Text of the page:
Business Aviation Insider

Business Aviation Helps Luck Stone Mine Opportunities

June 1, 2008

For anyone in the housing industry, these are challenging times. So why has Luck Stone – a family-owned, Manakin, VA-based supplier of stone construction products – remained rock solid in its commitment to business aviation, even as activity in their economic sector slows?

It’s simple, said Jay Coffman, vice president for human resources: “You don’t save your way out of a downturn; you sell your way out. Strategically, we need to look at how we are going to increase our business. Our strategy is to exit an economic downturn stronger; to leverage our competitive advantage, and the airplane magnifies our advantage.”

Charles S. Luck, IV, Luck Stone’s president and CEO, explained that he and his management team are using a Beech King Air 350 to visit the company’s 16 stone, sand and gravel plants scattered across the Southeast in part to boost the morale of the firm’s 1,000 employees.

“Our leadership presence is more at a premium during weak times than in good times,” Luck said. “Our people want reassurance; they want to have face-to-face meetings with their leaders to air their issues. Having that two-way interaction leaves the 30 people who work at a typical site in a whole different mindset than before the management team got there. That translates into productivity and customer service, things that make our company more competitive.”

Traveling to see customers during these times also is important, said Luck. “Our customers often are equally anxious during periods of economic uncertainty. They know their own immediate customers, but we bring them data on economic trends and history, so we serve as a resource for their own recession planning.”

Everyone feels pressure to cut back during lean periods; however, Luck asserted, “There still are business opportunities in slow times. By using the airplane as a tool, we are able to retain more employees, keep sales higher and minimize losses in a slow period.”

A Variety of Missions

Since 1972, people at all levels of the company have been flying out of the 3,900-foot-long, company-owned airport (0VA5) in Rockville, VA, just 10 minutes from company headquarters. The original company airplane was a Beech Baron, but over the past two decades, Luck Stone has flown a series of twin-engine aircraft, including a Cessna 421 and 421C and three different King Airs.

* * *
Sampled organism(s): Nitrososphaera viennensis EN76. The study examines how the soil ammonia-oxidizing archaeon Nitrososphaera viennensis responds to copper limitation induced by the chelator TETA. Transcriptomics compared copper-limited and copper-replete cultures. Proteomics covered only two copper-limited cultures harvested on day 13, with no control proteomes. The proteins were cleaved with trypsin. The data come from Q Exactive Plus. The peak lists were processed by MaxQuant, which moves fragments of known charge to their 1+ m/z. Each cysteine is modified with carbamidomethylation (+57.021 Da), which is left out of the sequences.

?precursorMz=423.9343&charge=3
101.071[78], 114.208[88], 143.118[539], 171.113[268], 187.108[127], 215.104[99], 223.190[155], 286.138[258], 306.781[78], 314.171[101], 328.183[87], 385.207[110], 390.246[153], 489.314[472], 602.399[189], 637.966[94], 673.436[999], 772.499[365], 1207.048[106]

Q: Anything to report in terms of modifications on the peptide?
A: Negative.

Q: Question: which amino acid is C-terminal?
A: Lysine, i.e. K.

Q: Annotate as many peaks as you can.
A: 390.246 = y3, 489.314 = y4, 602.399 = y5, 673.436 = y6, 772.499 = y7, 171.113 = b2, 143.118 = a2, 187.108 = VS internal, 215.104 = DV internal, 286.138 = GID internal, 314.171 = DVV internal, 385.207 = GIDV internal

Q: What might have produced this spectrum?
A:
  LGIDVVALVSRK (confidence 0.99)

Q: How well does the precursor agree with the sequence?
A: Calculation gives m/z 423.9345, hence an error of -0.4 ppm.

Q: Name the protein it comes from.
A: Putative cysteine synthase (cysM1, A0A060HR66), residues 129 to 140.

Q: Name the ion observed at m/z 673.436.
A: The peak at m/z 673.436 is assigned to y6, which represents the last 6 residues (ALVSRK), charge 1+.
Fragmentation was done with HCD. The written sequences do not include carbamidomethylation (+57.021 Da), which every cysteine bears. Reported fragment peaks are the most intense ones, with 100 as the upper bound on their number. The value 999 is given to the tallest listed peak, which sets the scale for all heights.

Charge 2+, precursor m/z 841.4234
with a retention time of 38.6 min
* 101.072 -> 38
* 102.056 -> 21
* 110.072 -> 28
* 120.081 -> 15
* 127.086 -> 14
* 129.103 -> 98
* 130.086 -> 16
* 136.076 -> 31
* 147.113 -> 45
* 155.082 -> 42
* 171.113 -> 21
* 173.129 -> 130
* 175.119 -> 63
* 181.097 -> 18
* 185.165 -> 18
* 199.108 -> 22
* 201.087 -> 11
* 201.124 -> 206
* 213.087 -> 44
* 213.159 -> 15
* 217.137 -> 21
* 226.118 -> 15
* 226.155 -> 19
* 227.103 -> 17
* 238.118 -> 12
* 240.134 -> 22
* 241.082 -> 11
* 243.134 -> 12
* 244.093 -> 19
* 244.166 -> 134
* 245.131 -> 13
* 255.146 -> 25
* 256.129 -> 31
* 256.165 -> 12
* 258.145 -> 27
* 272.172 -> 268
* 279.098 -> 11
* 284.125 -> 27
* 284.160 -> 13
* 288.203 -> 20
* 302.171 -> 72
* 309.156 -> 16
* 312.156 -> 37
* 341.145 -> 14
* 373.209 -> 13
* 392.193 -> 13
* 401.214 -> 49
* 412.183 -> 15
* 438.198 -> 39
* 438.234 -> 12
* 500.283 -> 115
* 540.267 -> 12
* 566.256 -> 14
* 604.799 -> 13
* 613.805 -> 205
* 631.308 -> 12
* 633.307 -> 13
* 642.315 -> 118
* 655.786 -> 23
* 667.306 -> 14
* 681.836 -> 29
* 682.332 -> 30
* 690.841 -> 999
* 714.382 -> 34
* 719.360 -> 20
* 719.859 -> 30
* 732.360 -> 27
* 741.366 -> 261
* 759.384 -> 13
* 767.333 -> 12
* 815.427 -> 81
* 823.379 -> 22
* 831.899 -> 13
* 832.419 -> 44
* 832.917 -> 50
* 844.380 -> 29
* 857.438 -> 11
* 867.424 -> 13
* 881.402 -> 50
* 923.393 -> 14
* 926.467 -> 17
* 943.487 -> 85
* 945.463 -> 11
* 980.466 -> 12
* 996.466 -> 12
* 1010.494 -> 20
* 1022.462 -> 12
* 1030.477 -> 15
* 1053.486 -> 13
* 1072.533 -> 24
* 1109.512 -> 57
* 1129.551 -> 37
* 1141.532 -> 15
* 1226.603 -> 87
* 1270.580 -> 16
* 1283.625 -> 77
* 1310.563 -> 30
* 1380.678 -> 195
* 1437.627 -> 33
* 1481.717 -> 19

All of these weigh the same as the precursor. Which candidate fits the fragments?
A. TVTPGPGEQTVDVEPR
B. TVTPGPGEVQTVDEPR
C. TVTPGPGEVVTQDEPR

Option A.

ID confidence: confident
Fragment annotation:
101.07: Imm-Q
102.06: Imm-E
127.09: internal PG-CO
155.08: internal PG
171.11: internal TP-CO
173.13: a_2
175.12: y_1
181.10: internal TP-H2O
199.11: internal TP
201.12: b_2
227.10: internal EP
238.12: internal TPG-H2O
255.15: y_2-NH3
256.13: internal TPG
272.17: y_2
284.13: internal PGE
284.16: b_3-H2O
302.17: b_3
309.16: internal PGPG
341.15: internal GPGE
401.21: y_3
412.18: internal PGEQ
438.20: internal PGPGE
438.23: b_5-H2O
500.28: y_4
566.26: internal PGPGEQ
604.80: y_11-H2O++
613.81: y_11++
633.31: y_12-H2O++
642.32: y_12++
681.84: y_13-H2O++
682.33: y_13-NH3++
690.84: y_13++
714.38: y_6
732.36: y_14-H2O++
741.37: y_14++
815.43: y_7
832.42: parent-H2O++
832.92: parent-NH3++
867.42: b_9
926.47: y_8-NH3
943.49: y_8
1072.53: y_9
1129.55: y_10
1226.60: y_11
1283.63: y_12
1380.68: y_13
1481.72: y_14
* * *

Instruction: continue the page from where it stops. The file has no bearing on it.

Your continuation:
Today, Luck Stone’s King Air 350 flies up and down the East Coast, sometimes to the Mississippi River and occasionally farther west. The airplane operates three to four times a week, usually out and back the same day, with multiple stops to accommodate company personnel traveling to different destinations along a given route.

The flight department’s goal is to accommodate every associate who needs to fly, regardless of whether an employee works at the company’s Charles Luck Stone Center, at one of its construction aggregate sites, in its Lee Tennis Court Products Division, or for Luck Development Partners. “The plane is not for executives,” said the CEO, who estimates that other employees use the airplane 90 percent of the time.

“ By using the airplane as a tool, we are able to retain more employees, keep sales higher and minimize losses in a slow period. ”

Charles S. Luck, IV, Luck Stone President and CEO

Besides transporting Luck Stone people, the King Air has been used to fly in prospective customers to see the countertops, fireplaces and other quality products the company sells for residential use. The airplane also has transported consultants, international suppliers and job recruits, as well as cancer patients via the Corporate Angel Network.

Luck allowed for even greater access to the aircraft two years ago, by introducing a new policy aimed at boosting its use. Under the new policy, when an employee books the airplane, his department is charged for the cost of the trip. If empty seats on that trip are available, associates from other departments traveling in the same general direction can occupy the seats free of charge. The approach has resulted in higher utilization of the aircraft.